Setting up Failover for symmetric use on Linux

This is the README.linux file I wrote for getting Andreas Muller's Failover package to support symmetric failover on Linux. Mark Akermann got it working on Solaris, and then I modified his files to make it work on Linux.

My modified files can be downloaded here.

You'll need the failover rpm file from Andreas' site (the binary, not the source package). Then download my file, untar it, and read the README and README.linux files before you install anything. If you have any questions, you can contact me at petre at maltzen dot net.


Symmetric failover - Linux version

Read the README file before you read README.linux, as everything will make more sense that way. Symmetric failover was originally developed for Solaris; I just modified those files to work with Linux. These are my notes about how to install it on Linux. This has been tested successfully on Red Hat 7.3, 8 and 9, and should work with most other distros, but YMMV.
--Petre Scheie


This directory contains a configuration file setup for symmetric failover. In such a situation, each machine has a virtual address in addition to the real adress. As soon as the partner fails, the second address is activated on the remaining machine.

Such a setup is particularly usefull with proxies or web servers. If you publish both virtual addresses in a DNS server that does round robin DNS, you get a natural load sharing configuration. If one of the servers fails, the other will take over the service from the failed partner.


These are the files I had to install to make failover work on a pair of Red Hat 9 boxes:


The tcl file should be on your distro's CDs; if not, you can get it from It doesn't have to be version 8.3.5; that was just current version at the time I originally wrote this. Use the version that comes with your distro.

pth is available in an rpm file. In earlier attempts, it would always hang when I tried to install the rpm, so I went to and got their tar file, which installed quite easily. However, as of July, 2006, using the rpm file on CentOS 4.3 installed and worked with no problems. failover looks for version 1.4 of pth, so while there are newer versions avilable, I used the 1.4 version because the 2.0 version gave me trouble.

I also had to create some symlinks so that the faild and failsh binaries would run:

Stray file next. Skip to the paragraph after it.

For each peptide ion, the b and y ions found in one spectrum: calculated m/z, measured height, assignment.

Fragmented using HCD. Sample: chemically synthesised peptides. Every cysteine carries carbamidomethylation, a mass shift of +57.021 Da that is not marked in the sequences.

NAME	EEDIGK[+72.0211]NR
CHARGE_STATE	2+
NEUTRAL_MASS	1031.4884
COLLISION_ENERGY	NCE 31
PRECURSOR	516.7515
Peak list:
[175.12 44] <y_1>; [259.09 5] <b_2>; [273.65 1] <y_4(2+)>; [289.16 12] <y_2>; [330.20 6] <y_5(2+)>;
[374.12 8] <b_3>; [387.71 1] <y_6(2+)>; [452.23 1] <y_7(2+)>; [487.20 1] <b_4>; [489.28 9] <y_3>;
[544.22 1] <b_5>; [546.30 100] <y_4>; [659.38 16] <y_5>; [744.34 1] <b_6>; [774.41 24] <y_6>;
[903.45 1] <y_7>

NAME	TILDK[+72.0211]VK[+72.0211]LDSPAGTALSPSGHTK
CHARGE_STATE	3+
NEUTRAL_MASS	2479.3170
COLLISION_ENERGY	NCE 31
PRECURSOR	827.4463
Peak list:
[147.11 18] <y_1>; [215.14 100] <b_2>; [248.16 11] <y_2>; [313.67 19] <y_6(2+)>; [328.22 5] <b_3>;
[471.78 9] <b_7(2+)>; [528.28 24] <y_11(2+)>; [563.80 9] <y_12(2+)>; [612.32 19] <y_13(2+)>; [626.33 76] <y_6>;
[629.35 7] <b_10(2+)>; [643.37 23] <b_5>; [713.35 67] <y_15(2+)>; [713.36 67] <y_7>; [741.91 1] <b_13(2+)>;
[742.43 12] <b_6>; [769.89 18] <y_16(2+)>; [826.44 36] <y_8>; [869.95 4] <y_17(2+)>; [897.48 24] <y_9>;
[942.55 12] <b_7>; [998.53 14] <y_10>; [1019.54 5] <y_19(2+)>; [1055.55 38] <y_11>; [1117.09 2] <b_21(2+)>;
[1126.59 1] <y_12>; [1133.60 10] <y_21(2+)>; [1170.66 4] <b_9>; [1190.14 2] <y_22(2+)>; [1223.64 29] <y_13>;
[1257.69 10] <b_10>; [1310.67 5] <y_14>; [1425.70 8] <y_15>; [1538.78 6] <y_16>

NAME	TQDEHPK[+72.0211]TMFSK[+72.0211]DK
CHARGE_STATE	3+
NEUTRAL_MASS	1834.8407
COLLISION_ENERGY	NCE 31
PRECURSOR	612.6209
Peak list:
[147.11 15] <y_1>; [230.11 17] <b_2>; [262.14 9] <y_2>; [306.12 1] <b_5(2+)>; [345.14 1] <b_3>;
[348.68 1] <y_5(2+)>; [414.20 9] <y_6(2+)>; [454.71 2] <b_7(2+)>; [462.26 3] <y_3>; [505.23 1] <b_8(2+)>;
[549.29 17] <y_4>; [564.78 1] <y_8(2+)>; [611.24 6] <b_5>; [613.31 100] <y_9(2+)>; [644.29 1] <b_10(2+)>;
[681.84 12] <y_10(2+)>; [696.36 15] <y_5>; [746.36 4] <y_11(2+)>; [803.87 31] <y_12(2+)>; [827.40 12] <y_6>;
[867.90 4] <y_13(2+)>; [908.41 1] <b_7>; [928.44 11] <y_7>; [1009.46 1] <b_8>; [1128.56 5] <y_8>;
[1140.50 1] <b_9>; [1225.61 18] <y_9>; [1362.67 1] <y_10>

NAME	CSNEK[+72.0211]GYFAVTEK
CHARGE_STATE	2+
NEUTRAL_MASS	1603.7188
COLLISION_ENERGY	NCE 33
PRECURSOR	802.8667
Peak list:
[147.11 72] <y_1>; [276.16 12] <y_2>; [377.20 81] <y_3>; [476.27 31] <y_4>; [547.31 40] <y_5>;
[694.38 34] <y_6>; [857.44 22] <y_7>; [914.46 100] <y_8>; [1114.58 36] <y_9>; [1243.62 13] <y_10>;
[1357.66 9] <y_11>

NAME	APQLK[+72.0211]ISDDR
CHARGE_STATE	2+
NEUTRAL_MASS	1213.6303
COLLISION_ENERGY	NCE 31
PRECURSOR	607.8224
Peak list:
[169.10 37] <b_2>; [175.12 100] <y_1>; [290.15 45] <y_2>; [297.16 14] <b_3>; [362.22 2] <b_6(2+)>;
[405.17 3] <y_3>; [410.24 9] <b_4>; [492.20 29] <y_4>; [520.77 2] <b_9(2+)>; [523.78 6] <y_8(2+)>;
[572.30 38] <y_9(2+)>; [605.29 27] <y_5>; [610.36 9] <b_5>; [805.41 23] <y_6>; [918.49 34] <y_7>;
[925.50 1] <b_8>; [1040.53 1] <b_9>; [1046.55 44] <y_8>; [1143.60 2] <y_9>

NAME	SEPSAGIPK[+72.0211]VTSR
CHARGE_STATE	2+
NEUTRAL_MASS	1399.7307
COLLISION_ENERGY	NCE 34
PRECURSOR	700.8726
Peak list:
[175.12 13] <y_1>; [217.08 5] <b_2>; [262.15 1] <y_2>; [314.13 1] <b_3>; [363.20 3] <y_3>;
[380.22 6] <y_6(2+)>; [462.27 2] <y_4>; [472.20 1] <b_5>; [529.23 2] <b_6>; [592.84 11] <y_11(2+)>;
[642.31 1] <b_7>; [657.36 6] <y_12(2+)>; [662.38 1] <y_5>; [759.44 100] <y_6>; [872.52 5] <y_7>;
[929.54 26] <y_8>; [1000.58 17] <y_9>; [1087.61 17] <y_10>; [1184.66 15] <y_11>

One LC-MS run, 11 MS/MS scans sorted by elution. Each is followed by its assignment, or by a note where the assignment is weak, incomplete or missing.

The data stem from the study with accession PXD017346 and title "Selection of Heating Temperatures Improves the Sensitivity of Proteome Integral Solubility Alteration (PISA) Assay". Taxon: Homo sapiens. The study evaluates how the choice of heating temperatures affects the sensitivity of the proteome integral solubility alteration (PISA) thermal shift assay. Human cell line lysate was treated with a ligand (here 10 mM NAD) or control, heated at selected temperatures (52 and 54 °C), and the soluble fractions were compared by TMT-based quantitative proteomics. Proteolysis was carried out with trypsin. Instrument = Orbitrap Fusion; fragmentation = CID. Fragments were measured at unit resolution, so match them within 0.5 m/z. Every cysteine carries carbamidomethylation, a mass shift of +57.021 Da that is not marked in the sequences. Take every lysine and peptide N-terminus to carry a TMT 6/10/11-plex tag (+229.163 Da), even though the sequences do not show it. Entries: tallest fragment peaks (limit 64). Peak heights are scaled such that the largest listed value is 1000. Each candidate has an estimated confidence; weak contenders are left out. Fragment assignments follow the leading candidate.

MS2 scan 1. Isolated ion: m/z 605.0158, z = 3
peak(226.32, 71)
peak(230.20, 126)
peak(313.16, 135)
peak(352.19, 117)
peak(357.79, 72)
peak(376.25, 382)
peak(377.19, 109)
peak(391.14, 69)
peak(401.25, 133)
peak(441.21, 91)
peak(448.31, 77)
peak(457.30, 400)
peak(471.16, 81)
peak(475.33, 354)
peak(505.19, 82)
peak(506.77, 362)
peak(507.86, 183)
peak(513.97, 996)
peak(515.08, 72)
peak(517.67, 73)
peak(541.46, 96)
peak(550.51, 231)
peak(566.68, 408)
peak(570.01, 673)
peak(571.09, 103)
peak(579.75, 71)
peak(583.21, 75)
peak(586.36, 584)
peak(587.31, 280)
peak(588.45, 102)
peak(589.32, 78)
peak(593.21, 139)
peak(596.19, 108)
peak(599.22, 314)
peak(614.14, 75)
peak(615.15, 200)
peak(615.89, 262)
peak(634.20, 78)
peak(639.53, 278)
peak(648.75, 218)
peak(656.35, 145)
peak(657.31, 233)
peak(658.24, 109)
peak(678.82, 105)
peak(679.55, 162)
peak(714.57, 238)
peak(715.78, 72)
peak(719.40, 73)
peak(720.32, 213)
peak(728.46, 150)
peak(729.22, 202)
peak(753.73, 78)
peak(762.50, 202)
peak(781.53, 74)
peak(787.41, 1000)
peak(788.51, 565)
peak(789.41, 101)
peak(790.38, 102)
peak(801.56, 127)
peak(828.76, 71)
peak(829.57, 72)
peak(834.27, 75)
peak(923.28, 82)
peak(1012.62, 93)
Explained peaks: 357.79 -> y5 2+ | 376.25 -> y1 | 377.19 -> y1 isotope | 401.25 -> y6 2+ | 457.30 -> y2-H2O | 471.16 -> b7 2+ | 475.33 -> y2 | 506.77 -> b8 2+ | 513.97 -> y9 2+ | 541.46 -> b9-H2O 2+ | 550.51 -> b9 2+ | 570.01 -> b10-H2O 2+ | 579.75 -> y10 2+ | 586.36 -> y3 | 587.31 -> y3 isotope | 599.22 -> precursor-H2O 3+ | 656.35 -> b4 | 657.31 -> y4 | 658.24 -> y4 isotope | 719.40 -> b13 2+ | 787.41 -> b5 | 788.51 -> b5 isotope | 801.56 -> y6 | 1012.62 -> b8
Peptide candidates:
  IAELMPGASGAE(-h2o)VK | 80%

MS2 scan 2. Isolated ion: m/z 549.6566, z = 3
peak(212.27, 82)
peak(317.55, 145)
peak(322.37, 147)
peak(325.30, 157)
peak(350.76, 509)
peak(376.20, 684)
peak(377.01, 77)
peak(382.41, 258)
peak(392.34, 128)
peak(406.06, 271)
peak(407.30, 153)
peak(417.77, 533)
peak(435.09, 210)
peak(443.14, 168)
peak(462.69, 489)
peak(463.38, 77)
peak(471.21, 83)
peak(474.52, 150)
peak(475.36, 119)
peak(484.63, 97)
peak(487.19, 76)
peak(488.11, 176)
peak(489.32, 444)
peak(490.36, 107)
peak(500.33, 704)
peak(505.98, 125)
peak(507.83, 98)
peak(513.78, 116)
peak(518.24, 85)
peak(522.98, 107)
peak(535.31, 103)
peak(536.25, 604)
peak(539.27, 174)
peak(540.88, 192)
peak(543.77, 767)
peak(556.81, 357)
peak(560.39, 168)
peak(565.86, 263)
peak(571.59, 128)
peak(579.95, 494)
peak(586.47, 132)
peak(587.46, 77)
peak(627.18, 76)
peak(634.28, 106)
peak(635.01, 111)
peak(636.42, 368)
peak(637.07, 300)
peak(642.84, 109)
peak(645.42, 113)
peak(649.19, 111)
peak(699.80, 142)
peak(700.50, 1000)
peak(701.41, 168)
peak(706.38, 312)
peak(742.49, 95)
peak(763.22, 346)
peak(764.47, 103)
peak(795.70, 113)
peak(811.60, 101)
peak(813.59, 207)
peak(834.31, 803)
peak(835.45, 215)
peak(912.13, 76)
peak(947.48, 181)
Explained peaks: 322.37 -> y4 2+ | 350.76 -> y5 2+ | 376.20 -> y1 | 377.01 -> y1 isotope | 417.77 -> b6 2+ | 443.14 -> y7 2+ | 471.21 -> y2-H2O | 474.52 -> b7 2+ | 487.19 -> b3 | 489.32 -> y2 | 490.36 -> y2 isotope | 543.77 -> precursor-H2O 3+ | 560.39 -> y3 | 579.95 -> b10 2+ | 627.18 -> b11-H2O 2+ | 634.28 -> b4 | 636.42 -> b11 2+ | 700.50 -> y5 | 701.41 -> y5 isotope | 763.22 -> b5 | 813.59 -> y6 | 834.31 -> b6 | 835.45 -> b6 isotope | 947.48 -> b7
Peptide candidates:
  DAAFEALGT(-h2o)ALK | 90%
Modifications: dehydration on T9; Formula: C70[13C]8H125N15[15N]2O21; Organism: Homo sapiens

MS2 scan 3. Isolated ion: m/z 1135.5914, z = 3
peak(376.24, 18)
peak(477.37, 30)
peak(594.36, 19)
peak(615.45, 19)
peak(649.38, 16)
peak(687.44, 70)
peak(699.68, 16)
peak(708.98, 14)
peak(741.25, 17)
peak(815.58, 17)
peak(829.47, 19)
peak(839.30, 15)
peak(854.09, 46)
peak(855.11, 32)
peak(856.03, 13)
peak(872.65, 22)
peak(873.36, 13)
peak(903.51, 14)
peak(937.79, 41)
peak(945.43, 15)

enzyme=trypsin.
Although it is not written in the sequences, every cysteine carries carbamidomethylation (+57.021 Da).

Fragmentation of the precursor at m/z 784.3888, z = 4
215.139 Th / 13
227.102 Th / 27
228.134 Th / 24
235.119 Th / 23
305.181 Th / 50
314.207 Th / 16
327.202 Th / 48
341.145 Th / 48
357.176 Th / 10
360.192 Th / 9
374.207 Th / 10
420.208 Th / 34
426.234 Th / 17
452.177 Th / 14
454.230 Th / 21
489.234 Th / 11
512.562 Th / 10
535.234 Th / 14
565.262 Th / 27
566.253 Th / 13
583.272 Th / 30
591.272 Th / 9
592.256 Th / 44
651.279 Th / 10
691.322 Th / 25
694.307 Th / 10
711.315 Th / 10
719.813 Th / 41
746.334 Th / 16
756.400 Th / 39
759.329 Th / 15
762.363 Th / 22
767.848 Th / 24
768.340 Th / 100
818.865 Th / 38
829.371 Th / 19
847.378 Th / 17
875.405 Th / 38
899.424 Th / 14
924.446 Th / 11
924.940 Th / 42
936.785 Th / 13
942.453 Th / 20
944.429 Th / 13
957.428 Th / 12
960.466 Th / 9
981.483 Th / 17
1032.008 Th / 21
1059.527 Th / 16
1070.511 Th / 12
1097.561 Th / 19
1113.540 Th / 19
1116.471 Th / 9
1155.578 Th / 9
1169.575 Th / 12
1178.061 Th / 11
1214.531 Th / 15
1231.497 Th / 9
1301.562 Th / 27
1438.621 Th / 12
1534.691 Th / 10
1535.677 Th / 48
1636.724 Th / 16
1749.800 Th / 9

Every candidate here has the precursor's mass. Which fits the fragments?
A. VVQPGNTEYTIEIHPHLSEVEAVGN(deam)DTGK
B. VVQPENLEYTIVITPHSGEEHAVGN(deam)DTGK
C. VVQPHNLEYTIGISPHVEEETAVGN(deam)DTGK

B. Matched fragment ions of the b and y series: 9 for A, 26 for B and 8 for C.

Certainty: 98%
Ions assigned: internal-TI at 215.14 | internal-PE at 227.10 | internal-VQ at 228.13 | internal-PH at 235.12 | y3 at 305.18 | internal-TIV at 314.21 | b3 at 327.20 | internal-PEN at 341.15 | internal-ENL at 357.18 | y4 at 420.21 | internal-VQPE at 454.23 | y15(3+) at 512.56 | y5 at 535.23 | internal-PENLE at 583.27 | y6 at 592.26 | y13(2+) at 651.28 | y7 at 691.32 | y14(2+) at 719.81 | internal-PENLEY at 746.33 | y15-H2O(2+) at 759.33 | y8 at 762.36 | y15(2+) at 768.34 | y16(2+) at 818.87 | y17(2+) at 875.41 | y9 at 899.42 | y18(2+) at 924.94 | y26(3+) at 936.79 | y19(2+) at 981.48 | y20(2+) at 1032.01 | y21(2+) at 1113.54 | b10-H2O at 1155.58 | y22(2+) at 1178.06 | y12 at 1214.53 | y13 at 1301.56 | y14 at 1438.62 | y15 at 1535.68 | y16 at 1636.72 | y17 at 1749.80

ln -s /usr/lib/ /usr/lib/
ln -s /usr/local/lib/ /lib/

One more thing: Be sure the 'hostname' command returns the fully qualified name on both boxes; that is, 'hostname' should return '' and not just 'samson'. This is necessary because the setup script will ask for the FQDN of the hosts at one point in order to create configurations directories with those names, and then later it will try to cd into those directories using the `hostname` output.


1. Install the tcl and pth packages mentioned above.

2. Create the symlinks mentioned above.

3. Install the failover rpm package, but don't run the setup script.

4. Run ldd on /usr/local/sbin/faild and /usr/local/sbin/failsh to make sure there aren't any missing dependencies.

5. cd into the symmetric-linux/ directory, wherever you untarred it, and run its setup script:

    $ sh setup

It will ask you the necessary parameters, create the necessary files in two sudirectories named after the names of the two hosts, and will install the configuration files and start/stop scripts for the first host. On the second host, install the failover package but don't run the setup script, and then copy the files for the second host, created in the steps above, from the first host. The *.tcl file goes in /usr/local/lib/failover/; the other four files--faild, failsh, and the two named after the virtual addresses--should all be placed in /etc/init.d/.

You should then be able to start the failover with the simple setup described in the Getting Started file.


One afterthought: Be sure you have the hostnames in either the /etc/hosts file or DNS, or failsh won't come up.

Another afterthought: Be sure port 1291 in the linux firewall (iptables) is open, or the two machines won't be able to talk to each other.

Updated 2006/07/21